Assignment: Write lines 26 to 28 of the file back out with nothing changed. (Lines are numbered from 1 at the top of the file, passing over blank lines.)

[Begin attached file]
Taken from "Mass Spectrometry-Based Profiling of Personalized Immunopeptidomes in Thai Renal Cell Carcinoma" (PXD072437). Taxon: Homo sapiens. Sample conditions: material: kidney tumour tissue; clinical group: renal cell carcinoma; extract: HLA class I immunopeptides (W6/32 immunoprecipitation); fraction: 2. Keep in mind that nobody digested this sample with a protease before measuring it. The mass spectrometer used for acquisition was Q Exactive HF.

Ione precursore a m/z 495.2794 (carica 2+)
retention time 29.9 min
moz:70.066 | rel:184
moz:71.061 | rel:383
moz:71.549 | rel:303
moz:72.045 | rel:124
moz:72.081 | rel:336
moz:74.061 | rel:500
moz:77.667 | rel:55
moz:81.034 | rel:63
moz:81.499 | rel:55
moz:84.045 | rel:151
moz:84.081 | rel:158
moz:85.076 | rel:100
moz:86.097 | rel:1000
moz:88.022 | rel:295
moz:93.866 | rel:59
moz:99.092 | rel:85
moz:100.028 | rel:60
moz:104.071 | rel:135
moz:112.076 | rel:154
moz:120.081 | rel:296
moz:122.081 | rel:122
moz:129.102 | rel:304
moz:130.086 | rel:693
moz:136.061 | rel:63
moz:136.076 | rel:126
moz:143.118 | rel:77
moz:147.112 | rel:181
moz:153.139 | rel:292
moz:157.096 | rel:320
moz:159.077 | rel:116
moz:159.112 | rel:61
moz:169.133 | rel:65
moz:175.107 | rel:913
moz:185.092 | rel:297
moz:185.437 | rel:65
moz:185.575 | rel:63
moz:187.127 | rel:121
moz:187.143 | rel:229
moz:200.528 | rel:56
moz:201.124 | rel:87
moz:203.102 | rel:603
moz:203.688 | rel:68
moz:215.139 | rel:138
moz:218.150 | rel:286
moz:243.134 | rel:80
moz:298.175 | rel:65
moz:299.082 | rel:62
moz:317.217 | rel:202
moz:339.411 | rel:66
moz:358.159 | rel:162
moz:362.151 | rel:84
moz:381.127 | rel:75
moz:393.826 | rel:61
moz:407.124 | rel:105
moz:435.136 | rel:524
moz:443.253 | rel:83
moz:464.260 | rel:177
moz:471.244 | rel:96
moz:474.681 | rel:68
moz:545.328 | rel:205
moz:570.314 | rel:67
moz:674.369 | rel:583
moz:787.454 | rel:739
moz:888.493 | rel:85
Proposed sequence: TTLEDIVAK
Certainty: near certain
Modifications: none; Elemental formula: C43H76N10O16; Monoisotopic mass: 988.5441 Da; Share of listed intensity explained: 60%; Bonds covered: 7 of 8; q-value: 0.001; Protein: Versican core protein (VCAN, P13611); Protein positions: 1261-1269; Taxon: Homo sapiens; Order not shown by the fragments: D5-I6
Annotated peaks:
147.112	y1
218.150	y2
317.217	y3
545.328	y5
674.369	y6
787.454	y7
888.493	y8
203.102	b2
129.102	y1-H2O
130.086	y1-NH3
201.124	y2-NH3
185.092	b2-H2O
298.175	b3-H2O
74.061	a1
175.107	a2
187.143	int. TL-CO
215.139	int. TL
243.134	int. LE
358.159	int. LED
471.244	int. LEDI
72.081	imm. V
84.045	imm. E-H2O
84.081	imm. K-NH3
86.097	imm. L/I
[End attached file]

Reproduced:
moz:130.086 | rel:693
moz:136.061 | rel:63
moz:136.076 | rel:126